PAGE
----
Last minute guide to mayoral primaries in Pennsylvania cities

    If you’ve been ignoring the literature stuffed in your mailbox, missed the television ads, and local media coverage of Tuesday’s primary elections, it’s not too late to become an informed voter.

    Registered Republicans and Democrats head to the polls for the Pennsylvania primary elections on Tuesday, May 19th. If you have been ignoring the literature stuffed in your mailbox, missed the television ads, or have been tuning out local news coverage for the past few months, it’s not too late to become an informed voter. To brush up on the candidates running in five mayoral primaries in the largest cities across the state, we’ve compiled a list of resources to help you decide who to support.

    Remember, polls open at 7 a.m. and close at 8 p.m. As long as you are in line to vote by 8 p.m., you will be allowed to cast your ballot. You only need to show ID if you’re a first-time voter or voting at a new polling location. If you’ve moved recently, need to find your polling place, or want to check your party affiliation,  just type in your address and other information in the Pennsylvania Department of State database.

    Philadelphia

    Six candidates are vying for the Democratic nomination in Philadelphia. Out of about one million registered voters in Philadelphia, about 800,000 are registered Democrats, so it’s highly likely that Tuesday’s election will determine the next mayor.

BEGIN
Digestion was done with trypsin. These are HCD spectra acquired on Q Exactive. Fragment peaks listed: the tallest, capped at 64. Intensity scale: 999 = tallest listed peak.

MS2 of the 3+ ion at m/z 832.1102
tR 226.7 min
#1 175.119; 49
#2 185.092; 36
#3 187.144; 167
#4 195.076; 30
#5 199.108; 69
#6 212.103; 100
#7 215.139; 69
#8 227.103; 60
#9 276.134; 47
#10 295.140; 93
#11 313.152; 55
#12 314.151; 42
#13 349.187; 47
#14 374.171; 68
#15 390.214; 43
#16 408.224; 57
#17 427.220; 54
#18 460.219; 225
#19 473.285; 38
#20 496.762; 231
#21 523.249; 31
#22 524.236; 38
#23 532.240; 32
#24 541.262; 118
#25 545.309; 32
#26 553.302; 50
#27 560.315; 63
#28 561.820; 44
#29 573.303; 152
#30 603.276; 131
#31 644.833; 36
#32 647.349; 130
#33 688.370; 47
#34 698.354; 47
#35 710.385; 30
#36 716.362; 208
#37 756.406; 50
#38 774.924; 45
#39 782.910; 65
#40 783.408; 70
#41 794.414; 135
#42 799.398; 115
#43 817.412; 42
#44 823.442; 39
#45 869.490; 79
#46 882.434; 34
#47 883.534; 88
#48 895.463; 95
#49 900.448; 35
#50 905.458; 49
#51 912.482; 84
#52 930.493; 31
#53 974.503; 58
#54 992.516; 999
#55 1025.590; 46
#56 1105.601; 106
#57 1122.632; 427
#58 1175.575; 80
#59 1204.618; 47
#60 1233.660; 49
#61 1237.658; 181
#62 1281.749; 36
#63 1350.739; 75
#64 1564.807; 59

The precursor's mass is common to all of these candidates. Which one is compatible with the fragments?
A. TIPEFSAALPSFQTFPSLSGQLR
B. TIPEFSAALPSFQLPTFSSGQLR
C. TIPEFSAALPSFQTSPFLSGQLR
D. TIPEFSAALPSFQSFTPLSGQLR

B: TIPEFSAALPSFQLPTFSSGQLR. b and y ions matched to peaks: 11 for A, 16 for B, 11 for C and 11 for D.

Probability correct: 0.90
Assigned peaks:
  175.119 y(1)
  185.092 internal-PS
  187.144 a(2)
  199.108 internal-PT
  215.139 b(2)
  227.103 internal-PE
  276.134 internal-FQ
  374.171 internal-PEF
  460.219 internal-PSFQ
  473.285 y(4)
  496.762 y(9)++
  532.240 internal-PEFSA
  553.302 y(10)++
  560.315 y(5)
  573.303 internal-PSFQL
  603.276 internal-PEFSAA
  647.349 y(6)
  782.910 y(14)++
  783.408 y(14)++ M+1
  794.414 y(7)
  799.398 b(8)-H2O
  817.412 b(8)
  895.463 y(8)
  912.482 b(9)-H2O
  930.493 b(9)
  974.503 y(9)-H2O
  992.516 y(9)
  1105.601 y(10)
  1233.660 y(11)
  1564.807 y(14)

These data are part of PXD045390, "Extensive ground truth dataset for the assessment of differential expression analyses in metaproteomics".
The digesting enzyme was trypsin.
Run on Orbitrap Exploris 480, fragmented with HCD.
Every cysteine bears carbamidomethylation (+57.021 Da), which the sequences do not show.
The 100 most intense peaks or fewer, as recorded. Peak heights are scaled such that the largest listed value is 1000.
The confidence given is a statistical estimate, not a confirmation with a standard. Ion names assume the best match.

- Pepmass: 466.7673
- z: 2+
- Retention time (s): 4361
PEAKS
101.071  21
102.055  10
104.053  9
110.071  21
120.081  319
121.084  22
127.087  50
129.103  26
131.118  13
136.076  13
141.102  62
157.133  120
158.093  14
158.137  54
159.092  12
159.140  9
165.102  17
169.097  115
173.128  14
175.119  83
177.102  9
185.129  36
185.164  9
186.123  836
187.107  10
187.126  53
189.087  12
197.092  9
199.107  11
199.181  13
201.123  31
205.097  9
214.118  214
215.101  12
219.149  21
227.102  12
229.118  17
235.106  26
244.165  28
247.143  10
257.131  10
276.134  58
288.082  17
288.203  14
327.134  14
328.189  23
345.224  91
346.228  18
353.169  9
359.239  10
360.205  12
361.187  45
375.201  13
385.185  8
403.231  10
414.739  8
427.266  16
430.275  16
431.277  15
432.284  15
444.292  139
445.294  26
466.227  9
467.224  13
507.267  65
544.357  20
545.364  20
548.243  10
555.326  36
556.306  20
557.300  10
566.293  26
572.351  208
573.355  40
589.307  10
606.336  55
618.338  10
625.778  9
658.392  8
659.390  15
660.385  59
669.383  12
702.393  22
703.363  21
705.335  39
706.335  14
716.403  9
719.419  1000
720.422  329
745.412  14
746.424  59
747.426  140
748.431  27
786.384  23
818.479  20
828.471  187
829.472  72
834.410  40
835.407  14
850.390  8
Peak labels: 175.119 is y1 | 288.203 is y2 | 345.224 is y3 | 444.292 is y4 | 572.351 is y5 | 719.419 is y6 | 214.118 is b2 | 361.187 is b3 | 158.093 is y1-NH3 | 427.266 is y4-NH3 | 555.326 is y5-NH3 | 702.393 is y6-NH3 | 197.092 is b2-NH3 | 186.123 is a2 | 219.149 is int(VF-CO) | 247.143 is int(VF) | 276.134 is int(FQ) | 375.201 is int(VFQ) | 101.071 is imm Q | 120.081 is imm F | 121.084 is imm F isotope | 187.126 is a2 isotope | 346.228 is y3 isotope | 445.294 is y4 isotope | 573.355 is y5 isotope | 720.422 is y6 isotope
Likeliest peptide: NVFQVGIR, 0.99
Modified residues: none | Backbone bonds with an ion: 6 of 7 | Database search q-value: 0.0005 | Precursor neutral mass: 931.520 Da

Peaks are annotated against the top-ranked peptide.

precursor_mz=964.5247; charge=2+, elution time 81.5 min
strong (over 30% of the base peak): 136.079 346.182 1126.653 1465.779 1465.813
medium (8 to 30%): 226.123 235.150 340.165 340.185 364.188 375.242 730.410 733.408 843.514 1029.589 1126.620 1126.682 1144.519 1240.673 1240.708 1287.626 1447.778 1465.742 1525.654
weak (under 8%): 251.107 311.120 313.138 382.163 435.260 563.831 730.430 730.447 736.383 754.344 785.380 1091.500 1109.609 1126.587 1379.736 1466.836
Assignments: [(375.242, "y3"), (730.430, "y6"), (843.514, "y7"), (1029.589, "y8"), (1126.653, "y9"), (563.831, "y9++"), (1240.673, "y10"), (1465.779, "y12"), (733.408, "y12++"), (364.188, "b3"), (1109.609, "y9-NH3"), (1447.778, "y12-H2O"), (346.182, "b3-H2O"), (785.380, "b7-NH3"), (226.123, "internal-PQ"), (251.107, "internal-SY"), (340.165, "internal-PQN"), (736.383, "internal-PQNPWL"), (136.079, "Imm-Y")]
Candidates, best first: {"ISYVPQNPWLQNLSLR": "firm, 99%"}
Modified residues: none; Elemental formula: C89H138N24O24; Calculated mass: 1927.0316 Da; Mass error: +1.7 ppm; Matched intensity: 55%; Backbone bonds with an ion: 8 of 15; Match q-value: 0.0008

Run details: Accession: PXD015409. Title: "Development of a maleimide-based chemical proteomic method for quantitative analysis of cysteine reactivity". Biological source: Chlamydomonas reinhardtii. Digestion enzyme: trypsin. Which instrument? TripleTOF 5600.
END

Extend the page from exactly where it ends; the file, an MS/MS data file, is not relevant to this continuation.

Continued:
For the “CliffsNotes” version about each of the candidates including key facts and a short biography check out NewsWorks/WHYY’s Pocket Voters Guide. The guide also looks at candidates for other races in Philadelphia. You can compare the candidates side by side with PlanPhilly’s Mayoral Matchmaker tool — it’s actually fun.

    For a more in-depth look at the mayoral primary, listen to WHYY’s “Leading Questions,” an election series of three hour-long specials . Part one focuses on leadership, part two investigates the central issues of the race: education, police-community relations, and Philadelphia’s future as a possible energy hub. And the final installment examines the candidates records, including profiles of the front runners.

    Don’t have time to listen to an hour-long show, but you would like to know more about each candidate? Try reading or listening to the profiles below:

    Lynne Abraham, former Philadelphia District Attorney